White privilege locates the cause of contemporary racial injustice in the putative moral beliefs of the people who do better under it, i.e. whites. They should renounce their racist white supremacy values and work to change or overcome the values of other racist whites (i.e. Republicans). However reasonable this was in 1960s America, this approach is as relevant today as section 5 of the Voting Rights Act*.

II. A Better Account: Racial Bias not Racial Supremacy

The character of racial injustice has changed dramatically over the last few decades. Public morals in most Western liberal democracies have moved definitively against racism as a moral doctrine (though it persists in many other countries). Racial superiority is no longer an acceptable moral view even for private individuals, let alone politicians or government employees. There are few unabashed racists left to convert to the principle of racial equality or shame out of office, and diminishing returns to the effort. The supposed seat of contemporary racism, the Republican party, while morally repugnant in a number of other ways, long ago renounced racism and has fielded multiple black and hispanic presidential nominees in recent elections. (Even Trump, who hardly represents the views of the Party establishment anyway, sought and achieved endorsement by Ben Carson.) The persistence of racial injustice cannot be explained by white supremacists holding the reins of power. The moral challenge is no longer about establishing the principle of racial equality, but of fulfilling our joint responsibility for properly implementing it.

A better explanation of contemporary racial discrimination is what I will call 'racialism', taking a person's race as salient and then assessing their personal character and abilities by reference to stereotypes one holds about that race. Racialism is a huge problem, but it is not the same kind of problem as racism proper. In particular, it operates behind the back of individuals, whether below their conscious reasoning (subconscious stereotypes) or beyond it (in the way institutions like the criminal justice and education systems work). It is thus not directly reachable by moral suasion.

It is also incorrect to see racialism in terms of race relations as the white privilege view encourages, a matter of just terms of engagement between separate ethnic groups. First, racialist prejudices are also common among the very groups who suffer most from discrimination (as Jesse Jackson famously noted, and as George Zimmerman tragically demonstrated). Second, although the Ferguson police force was extremely white, most organisations with institutionally racist policies - like the NYPD's stop and frisk - have many black and hispanic employees. Racialism is not just a problem of moral conversion for white people but a collective challenge to overcome the effects of prejudices, and thereby, eventually, the prejudices themselves.

What the politics of racial injustice should be about is not who is to blame for it but how to fix it. In America and elsewhere we need a greater general awareness of the subconscious character of the prejudices most of us carry around with us and how they can distort our judgement (and on other matters too, such as gender and sexuality). We need to change laws and policies based on racial stereotypes. We especially need to reform how government and commercial institutions 'reason' about cases. Institutions often have decision rules which multiply the effects of prejudices by using biased judgements as the input for other biased judgements. Standardised algorithmic procedures and racial blinding (e.g. anonymising school and police records) can ameliorate that. So can efforts to check for unknown biases in the way institutions operate by looking at inequalities in outcomes and then tracking down the decision rules at fault.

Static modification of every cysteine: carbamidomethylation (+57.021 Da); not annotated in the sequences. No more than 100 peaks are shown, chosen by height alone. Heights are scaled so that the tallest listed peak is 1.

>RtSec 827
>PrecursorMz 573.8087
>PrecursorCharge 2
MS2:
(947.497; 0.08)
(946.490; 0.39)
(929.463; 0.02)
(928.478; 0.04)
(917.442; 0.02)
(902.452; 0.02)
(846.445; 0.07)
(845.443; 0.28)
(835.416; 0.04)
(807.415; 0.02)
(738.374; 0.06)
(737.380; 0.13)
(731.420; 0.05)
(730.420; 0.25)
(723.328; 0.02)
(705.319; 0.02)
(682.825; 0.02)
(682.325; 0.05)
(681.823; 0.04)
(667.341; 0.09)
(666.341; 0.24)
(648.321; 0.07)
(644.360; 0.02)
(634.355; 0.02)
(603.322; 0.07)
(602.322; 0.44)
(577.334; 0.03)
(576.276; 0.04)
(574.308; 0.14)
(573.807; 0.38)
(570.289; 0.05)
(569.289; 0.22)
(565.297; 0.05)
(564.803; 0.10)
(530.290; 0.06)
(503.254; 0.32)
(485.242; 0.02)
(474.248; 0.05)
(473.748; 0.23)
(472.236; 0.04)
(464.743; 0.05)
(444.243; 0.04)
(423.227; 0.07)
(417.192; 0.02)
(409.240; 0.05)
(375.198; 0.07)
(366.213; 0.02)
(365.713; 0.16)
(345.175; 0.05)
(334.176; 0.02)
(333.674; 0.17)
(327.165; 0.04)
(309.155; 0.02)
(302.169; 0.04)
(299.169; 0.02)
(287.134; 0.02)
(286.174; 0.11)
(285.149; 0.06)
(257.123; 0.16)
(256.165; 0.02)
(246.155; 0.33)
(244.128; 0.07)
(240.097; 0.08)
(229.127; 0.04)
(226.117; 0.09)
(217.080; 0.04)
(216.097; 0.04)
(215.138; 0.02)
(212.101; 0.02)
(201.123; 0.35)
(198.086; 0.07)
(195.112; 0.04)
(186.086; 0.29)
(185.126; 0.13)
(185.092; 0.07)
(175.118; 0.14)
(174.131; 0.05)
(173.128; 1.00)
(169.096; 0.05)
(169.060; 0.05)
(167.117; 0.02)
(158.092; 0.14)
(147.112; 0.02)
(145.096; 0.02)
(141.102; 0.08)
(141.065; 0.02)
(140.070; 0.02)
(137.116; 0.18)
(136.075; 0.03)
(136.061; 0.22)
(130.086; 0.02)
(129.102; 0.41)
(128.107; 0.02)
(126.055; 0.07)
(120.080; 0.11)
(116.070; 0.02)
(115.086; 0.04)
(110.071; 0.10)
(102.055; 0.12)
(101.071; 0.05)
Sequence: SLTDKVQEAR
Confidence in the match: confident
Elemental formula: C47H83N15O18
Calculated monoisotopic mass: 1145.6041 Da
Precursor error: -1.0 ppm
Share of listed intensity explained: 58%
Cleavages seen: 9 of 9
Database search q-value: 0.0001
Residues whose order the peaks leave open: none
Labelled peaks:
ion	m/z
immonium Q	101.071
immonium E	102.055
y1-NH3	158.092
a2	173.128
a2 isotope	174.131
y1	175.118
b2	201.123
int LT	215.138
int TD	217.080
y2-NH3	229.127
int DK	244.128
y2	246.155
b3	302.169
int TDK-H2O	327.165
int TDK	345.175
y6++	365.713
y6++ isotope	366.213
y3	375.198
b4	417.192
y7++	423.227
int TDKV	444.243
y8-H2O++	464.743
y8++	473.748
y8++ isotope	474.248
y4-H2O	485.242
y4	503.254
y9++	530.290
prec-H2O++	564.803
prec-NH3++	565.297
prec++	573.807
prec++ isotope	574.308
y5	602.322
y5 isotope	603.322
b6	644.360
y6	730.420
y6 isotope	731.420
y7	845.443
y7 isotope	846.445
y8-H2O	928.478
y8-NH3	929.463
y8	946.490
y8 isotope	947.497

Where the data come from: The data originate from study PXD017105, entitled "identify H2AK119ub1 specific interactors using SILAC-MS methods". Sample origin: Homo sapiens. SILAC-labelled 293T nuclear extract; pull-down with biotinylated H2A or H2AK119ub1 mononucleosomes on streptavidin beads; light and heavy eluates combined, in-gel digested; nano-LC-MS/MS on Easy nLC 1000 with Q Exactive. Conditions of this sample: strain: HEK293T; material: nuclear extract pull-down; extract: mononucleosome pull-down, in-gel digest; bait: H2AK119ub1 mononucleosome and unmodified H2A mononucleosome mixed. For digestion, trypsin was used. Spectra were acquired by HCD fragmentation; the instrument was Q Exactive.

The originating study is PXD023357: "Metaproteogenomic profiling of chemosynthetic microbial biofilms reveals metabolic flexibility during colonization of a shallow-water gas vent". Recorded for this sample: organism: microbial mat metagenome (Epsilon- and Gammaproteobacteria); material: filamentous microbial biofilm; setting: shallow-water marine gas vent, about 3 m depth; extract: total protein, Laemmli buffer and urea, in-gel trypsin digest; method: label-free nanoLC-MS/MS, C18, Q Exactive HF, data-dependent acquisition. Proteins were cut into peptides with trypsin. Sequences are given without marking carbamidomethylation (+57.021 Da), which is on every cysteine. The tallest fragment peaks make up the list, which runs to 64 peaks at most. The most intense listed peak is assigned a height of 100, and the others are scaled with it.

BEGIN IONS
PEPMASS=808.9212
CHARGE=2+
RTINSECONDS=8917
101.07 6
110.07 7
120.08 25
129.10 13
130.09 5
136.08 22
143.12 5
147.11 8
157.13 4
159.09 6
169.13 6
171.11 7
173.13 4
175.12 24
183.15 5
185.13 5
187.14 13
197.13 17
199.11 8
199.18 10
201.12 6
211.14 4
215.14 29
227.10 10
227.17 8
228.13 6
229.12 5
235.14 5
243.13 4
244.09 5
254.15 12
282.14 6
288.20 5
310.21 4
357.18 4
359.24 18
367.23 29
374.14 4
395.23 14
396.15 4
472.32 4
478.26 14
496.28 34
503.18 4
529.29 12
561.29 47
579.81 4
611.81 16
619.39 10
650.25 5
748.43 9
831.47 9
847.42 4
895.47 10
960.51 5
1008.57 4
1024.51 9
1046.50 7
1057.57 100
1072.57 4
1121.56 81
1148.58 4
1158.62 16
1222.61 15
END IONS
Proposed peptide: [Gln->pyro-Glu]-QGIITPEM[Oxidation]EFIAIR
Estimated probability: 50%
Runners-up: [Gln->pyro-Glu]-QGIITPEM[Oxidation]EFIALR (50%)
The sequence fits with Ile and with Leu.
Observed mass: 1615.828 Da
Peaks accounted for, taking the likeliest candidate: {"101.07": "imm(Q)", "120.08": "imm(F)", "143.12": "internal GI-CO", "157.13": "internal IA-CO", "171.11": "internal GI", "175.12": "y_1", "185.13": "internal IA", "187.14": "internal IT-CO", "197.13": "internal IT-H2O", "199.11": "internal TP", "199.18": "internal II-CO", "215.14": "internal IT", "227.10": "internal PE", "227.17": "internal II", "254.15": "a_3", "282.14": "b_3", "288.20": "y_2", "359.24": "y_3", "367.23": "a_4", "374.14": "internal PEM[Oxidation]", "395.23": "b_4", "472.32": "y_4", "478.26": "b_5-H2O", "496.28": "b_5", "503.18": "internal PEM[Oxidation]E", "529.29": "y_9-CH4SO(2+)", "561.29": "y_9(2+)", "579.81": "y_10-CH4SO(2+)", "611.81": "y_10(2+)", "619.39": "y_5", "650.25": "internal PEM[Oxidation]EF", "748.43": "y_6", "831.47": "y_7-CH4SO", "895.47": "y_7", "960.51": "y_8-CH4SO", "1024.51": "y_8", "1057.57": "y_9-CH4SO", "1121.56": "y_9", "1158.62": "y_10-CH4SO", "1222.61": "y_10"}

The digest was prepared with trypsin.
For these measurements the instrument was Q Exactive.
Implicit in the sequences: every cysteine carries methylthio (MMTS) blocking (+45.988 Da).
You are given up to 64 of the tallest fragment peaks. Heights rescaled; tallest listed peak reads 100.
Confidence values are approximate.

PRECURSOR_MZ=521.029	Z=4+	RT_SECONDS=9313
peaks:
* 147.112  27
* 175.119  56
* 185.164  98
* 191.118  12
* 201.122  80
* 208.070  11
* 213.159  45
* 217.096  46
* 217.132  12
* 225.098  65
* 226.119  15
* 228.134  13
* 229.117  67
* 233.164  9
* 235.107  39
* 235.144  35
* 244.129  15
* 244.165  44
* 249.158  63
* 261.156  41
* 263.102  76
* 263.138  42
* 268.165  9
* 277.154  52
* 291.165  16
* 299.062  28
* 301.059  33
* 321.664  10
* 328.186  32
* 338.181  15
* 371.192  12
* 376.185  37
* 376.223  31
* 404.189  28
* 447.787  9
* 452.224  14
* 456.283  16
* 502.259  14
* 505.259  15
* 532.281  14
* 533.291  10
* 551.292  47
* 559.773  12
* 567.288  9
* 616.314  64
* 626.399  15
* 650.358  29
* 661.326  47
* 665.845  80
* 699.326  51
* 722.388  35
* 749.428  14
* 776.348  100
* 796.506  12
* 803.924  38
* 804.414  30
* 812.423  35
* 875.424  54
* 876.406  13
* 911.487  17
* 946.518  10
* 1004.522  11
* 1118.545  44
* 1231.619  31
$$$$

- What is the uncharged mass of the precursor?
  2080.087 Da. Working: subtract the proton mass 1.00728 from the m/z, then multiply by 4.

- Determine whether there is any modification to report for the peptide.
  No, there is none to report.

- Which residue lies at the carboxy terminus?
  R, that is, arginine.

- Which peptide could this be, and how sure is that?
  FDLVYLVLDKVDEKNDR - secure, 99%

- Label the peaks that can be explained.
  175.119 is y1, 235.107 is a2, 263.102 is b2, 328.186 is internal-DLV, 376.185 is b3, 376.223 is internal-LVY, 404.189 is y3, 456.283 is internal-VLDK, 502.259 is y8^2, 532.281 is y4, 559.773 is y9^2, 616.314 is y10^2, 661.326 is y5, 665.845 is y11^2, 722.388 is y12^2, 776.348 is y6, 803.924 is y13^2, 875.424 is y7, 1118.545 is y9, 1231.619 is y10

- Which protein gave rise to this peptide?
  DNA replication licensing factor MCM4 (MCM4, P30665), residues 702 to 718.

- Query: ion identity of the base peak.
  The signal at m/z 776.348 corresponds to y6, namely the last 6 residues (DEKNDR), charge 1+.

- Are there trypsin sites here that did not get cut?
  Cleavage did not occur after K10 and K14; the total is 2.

We all share a moral responsibility for advancing such political reforms, a responsibility whose demands are proportional to our opportunity to influence the process, not the colour of our skin. We all also bear an individual responsibility to curtail the influence of our own prejudices on our judgements. Even if we can't directly get at the prejudices themselves, once aware of them there are countermeasures we can take, such as trying to explicitly reconstruct the reasoning behind any judgement that would be consistent with prejudice. These moral responsibilities, and who holds them, are different from those proposed by white privilege. They are oriented to solving the problem.

III. A New Moral Doctrine of Racism

At best, white privilege misdiagnoses the sociology and moral character of today's racial injustice as I explained above. At worst though it introduces a racist moral doctrine of its own. White privilege is not merely racialist - a prejudice about what white people tend to be like and how they behave (say, richer and more likely to vote Republican). It is an essentialist moral doctrine about whiteness: all white people are morally complicit in white supremacy whether or not they realise it and no matter their own moral beliefs. Such an assignment of moral standing by race is abhorrent.